Thirty-nine years later, that commitment has deepened.

“Not a lot of people could have done this and kept their sense of humor, their faith and their love, but we’ve done it,” she says. “There are good times and tough times, but we’ve always focused on the positive.”

She adds, “And he just keeps deepening his faith. He’s a true inspiration.”

‘There was an explosion in my faith’

Pete Cava is among the many people who have been inspired by Mark. Still, as often is the case between men who are good friends, Cava starts his appreciation of Mark with a humorous story, one involving his “seeing-eye dog” at the time—Lonnie, a black Labrador retriever.

“Greg was at St. Luke for Mass, along with his young son, Andrew, and Lonnie,” Cava recalls. “Entering the sanctuary, they bumped into a friend of Greg’s. The two men were talking when Andrew started tugging at Greg’s arm, urgently saying, ‘Dad! Dad!’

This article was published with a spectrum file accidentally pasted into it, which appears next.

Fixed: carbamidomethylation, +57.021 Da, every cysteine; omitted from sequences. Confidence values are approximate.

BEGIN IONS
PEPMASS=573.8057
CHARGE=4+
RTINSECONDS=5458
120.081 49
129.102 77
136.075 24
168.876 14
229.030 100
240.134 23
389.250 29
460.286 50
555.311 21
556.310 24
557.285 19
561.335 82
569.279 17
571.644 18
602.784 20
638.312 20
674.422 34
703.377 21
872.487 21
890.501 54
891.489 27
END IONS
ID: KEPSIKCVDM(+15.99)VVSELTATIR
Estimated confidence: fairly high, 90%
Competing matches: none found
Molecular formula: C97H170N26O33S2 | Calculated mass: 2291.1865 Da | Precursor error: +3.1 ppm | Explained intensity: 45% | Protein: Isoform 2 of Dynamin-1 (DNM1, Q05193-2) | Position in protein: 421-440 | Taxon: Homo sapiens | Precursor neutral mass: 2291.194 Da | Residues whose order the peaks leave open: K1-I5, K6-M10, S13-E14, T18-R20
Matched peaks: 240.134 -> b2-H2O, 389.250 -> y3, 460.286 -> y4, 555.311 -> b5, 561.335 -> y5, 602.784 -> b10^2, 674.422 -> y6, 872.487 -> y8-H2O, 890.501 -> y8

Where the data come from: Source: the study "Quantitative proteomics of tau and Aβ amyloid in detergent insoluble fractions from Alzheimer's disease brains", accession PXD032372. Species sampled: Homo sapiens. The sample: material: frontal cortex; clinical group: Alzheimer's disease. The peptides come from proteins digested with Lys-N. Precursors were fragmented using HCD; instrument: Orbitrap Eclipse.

“Greg told Andrew not to interrupt and went back to the conversation. But Andrew was insistent. It turned out that Greg was standing next to a table where the Communion wafers had been stored, and Lonnie was feasting on them. Later, Greg asked for absolution for Lonnie’s transgression. He was told that since the hosts hadn’t been consecrated, both dog and master were off the hook.”

That story makes Cava laugh, but he quickly turns serious when he mentions how Mark’s faith influences others.

The two friends first met through the Christ Renews His Parish (CRHP) program at St. Luke. Soon, they became members of a Bible study group and started serving on an archdiocesan team that presented the CRHP program in other parishes. They also signed up for the Cursillo program that strives to deepen the Catholic faith. Then they helped lead a Cursillo team.